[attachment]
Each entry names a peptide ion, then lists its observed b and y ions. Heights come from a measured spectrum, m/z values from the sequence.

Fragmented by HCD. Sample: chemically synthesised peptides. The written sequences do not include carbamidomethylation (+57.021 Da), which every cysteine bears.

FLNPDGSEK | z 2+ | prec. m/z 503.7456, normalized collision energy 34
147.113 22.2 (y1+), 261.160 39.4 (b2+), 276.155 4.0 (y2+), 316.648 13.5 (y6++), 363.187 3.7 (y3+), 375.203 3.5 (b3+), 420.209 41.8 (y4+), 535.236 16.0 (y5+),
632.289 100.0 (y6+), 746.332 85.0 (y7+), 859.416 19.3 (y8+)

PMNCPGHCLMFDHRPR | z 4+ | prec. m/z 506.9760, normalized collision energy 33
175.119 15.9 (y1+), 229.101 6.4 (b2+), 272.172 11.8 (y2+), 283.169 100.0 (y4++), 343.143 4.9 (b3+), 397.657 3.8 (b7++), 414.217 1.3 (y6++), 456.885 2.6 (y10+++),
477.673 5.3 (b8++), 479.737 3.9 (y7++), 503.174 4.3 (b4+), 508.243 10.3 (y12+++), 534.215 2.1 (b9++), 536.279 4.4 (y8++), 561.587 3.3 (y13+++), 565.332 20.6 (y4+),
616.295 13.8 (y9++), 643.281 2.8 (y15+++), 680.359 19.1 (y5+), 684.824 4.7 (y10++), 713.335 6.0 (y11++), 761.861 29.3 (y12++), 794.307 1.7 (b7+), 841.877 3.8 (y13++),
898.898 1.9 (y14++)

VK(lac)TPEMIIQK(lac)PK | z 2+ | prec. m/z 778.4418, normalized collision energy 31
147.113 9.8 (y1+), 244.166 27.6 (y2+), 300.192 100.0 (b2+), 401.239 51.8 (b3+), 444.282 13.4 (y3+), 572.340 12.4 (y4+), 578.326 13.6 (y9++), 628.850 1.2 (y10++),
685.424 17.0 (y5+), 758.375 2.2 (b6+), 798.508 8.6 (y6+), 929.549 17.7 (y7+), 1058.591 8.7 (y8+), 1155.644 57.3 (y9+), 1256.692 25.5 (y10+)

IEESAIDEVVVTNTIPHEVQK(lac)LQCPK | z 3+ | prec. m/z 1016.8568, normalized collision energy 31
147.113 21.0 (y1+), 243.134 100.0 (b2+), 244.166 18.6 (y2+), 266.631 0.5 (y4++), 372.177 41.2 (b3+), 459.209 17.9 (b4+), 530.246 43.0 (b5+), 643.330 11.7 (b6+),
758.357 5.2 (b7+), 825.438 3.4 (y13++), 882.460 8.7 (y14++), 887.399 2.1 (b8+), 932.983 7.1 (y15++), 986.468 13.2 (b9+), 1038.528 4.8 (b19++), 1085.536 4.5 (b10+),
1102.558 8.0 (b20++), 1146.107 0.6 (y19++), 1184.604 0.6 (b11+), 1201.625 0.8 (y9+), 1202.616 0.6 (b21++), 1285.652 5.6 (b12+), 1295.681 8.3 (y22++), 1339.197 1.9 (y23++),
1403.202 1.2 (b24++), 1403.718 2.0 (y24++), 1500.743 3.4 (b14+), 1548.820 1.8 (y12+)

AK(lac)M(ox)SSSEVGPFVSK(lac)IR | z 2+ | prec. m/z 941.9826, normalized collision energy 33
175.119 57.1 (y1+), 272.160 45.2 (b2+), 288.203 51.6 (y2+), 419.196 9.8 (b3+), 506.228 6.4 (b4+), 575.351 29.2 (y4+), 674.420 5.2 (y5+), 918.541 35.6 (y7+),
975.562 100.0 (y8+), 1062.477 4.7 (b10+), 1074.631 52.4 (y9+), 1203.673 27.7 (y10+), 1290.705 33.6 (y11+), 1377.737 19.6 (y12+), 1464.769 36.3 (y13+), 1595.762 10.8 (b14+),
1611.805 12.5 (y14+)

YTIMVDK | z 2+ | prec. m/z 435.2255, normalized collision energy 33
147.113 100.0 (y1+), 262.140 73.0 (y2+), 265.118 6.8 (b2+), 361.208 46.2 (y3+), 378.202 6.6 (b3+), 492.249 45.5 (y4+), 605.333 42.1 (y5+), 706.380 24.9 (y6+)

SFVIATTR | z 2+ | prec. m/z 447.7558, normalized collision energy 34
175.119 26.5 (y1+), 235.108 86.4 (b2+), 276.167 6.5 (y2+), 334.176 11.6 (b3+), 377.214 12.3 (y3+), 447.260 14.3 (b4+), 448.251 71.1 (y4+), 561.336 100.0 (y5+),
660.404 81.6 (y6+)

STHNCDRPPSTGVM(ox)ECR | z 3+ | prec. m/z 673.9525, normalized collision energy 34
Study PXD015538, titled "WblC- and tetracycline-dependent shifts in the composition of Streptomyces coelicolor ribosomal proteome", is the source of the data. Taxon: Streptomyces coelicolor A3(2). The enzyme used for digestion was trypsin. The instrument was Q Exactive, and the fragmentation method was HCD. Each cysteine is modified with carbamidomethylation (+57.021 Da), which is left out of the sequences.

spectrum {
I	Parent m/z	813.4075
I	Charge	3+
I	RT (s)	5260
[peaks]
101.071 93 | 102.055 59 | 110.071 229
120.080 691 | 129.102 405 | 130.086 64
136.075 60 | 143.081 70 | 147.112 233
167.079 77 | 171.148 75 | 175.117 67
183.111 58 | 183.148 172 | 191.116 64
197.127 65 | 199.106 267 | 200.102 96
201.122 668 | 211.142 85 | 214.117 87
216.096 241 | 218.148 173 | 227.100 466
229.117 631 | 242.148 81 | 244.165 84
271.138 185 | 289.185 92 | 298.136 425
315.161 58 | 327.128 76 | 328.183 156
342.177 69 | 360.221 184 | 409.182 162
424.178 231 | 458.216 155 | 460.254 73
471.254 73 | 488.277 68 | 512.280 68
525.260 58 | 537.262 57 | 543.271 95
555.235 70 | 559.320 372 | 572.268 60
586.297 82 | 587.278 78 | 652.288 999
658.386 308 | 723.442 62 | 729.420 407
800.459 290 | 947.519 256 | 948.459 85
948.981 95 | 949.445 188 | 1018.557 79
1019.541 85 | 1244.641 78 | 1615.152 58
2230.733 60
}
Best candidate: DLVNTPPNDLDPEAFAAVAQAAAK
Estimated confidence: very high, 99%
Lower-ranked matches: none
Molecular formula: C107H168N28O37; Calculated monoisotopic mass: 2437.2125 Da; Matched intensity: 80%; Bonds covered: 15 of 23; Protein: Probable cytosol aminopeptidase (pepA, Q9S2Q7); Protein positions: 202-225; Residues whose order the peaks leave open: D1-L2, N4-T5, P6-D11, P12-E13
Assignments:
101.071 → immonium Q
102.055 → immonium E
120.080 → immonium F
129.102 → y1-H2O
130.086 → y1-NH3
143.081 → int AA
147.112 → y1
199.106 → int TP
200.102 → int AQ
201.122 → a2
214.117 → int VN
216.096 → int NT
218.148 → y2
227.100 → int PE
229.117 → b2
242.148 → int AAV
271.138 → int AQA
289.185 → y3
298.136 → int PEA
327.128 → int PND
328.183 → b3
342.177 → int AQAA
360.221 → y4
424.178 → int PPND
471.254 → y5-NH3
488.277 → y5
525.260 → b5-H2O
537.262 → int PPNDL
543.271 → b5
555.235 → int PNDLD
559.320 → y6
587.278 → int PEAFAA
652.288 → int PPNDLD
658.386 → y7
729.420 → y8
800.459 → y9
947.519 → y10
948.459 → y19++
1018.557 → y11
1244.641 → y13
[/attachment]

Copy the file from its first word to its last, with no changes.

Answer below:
Each entry names a peptide ion, then lists its observed b and y ions. Heights come from a measured spectrum, m/z values from the sequence.

Fragmented by HCD. Sample: chemically synthesised peptides. The written sequences do not include carbamidomethylation (+57.021 Da), which every cysteine bears.

FLNPDGSEK | z 2+ | prec. m/z 503.7456, normalized collision energy 34
147.113 22.2 (y1+), 261.160 39.4 (b2+), 276.155 4.0 (y2+), 316.648 13.5 (y6++), 363.187 3.7 (y3+), 375.203 3.5 (b3+), 420.209 41.8 (y4+), 535.236 16.0 (y5+),
632.289 100.0 (y6+), 746.332 85.0 (y7+), 859.416 19.3 (y8+)

PMNCPGHCLMFDHRPR | z 4+ | prec. m/z 506.9760, normalized collision energy 33
175.119 15.9 (y1+), 229.101 6.4 (b2+), 272.172 11.8 (y2+), 283.169 100.0 (y4++), 343.143 4.9 (b3+), 397.657 3.8 (b7++), 414.217 1.3 (y6++), 456.885 2.6 (y10+++),
477.673 5.3 (b8++), 479.737 3.9 (y7++), 503.174 4.3 (b4+), 508.243 10.3 (y12+++), 534.215 2.1 (b9++), 536.279 4.4 (y8++), 561.587 3.3 (y13+++), 565.332 20.6 (y4+),
616.295 13.8 (y9++), 643.281 2.8 (y15+++), 680.359 19.1 (y5+), 684.824 4.7 (y10++), 713.335 6.0 (y11++), 761.861 29.3 (y12++), 794.307 1.7 (b7+), 841.877 3.8 (y13++),
898.898 1.9 (y14++)

VK(lac)TPEMIIQK(lac)PK | z 2+ | prec. m/z 778.4418, normalized collision energy 31
147.113 9.8 (y1+), 244.166 27.6 (y2+), 300.192 100.0 (b2+), 401.239 51.8 (b3+), 444.282 13.4 (y3+), 572.340 12.4 (y4+), 578.326 13.6 (y9++), 628.850 1.2 (y10++),
685.424 17.0 (y5+), 758.375 2.2 (b6+), 798.508 8.6 (y6+), 929.549 17.7 (y7+), 1058.591 8.7 (y8+), 1155.644 57.3 (y9+), 1256.692 25.5 (y10+)

IEESAIDEVVVTNTIPHEVQK(lac)LQCPK | z 3+ | prec. m/z 1016.8568, normalized collision energy 31
147.113 21.0 (y1+), 243.134 100.0 (b2+), 244.166 18.6 (y2+), 266.631 0.5 (y4++), 372.177 41.2 (b3+), 459.209 17.9 (b4+), 530.246 43.0 (b5+), 643.330 11.7 (b6+),
758.357 5.2 (b7+), 825.438 3.4 (y13++), 882.460 8.7 (y14++), 887.399 2.1 (b8+), 932.983 7.1 (y15++), 986.468 13.2 (b9+), 1038.528 4.8 (b19++), 1085.536 4.5 (b10+),
1102.558 8.0 (b20++), 1146.107 0.6 (y19++), 1184.604 0.6 (b11+), 1201.625 0.8 (y9+), 1202.616 0.6 (b21++), 1285.652 5.6 (b12+), 1295.681 8.3 (y22++), 1339.197 1.9 (y23++),
1403.202 1.2 (b24++), 1403.718 2.0 (y24++), 1500.743 3.4 (b14+), 1548.820 1.8 (y12+)

AK(lac)M(ox)SSSEVGPFVSK(lac)IR | z 2+ | prec. m/z 941.9826, normalized collision energy 33
175.119 57.1 (y1+), 272.160 45.2 (b2+), 288.203 51.6 (y2+), 419.196 9.8 (b3+), 506.228 6.4 (b4+), 575.351 29.2 (y4+), 674.420 5.2 (y5+), 918.541 35.6 (y7+),
975.562 100.0 (y8+), 1062.477 4.7 (b10+), 1074.631 52.4 (y9+), 1203.673 27.7 (y10+), 1290.705 33.6 (y11+), 1377.737 19.6 (y12+), 1464.769 36.3 (y13+), 1595.762 10.8 (b14+),
1611.805 12.5 (y14+)

YTIMVDK | z 2+ | prec. m/z 435.2255, normalized collision energy 33
147.113 100.0 (y1+), 262.140 73.0 (y2+), 265.118 6.8 (b2+), 361.208 46.2 (y3+), 378.202 6.6 (b3+), 492.249 45.5 (y4+), 605.333 42.1 (y5+), 706.380 24.9 (y6+)

SFVIATTR | z 2+ | prec. m/z 447.7558, normalized collision energy 34
175.119 26.5 (y1+), 235.108 86.4 (b2+), 276.167 6.5 (y2+), 334.176 11.6 (b3+), 377.214 12.3 (y3+), 447.260 14.3 (b4+), 448.251 71.1 (y4+), 561.336 100.0 (y5+),
660.404 81.6 (y6+)

STHNCDRPPSTGVM(ox)ECR | z 3+ | prec. m/z 673.9525, normalized collision energy 34
Study PXD015538, titled "WblC- and tetracycline-dependent shifts in the composition of Streptomyces coelicolor ribosomal proteome", is the source of the data. Taxon: Streptomyces coelicolor A3(2). The enzyme used for digestion was trypsin. The instrument was Q Exactive, and the fragmentation method was HCD. Each cysteine is modified with carbamidomethylation (+57.021 Da), which is left out of the sequences.

spectrum {
I	Parent m/z	813.4075
I	Charge	3+
I	RT (s)	5260
[peaks]
101.071 93 | 102.055 59 | 110.071 229
120.080 691 | 129.102 405 | 130.086 64
136.075 60 | 143.081 70 | 147.112 233
167.079 77 | 171.148 75 | 175.117 67
183.111 58 | 183.148 172 | 191.116 64
197.127 65 | 199.106 267 | 200.102 96
201.122 668 | 211.142 85 | 214.117 87
216.096 241 | 218.148 173 | 227.100 466
229.117 631 | 242.148 81 | 244.165 84
271.138 185 | 289.185 92 | 298.136 425
315.161 58 | 327.128 76 | 328.183 156
342.177 69 | 360.221 184 | 409.182 162
424.178 231 | 458.216 155 | 460.254 73
471.254 73 | 488.277 68 | 512.280 68
525.260 58 | 537.262 57 | 543.271 95
555.235 70 | 559.320 372 | 572.268 60
586.297 82 | 587.278 78 | 652.288 999
658.386 308 | 723.442 62 | 729.420 407
800.459 290 | 947.519 256 | 948.459 85
948.981 95 | 949.445 188 | 1018.557 79
1019.541 85 | 1244.641 78 | 1615.152 58
2230.733 60
}
Best candidate: DLVNTPPNDLDPEAFAAVAQAAAK
Estimated confidence: very high, 99%
Lower-ranked matches: none
Molecular formula: C107H168N28O37; Calculated monoisotopic mass: 2437.2125 Da; Matched intensity: 80%; Bonds covered: 15 of 23; Protein: Probable cytosol aminopeptidase (pepA, Q9S2Q7); Protein positions: 202-225; Residues whose order the peaks leave open: D1-L2, N4-T5, P6-D11, P12-E13
Assignments:
101.071 → immonium Q
102.055 → immonium E
120.080 → immonium F
129.102 → y1-H2O
130.086 → y1-NH3
143.081 → int AA
147.112 → y1
199.106 → int TP
200.102 → int AQ
201.122 → a2
214.117 → int VN
216.096 → int NT
218.148 → y2
227.100 → int PE
229.117 → b2
242.148 → int AAV
271.138 → int AQA
289.185 → y3
298.136 → int PEA
327.128 → int PND
328.183 → b3
342.177 → int AQAA
360.221 → y4
424.178 → int PPND
471.254 → y5-NH3
488.277 → y5
525.260 → b5-H2O
537.262 → int PPNDL
543.271 → b5
555.235 → int PNDLD
559.320 → y6
587.278 → int PEAFAA
652.288 → int PPNDLD
658.386 → y7
729.420 → y8
800.459 → y9
947.519 → y10
948.459 → y19++
1018.557 → y11
1244.641 → y13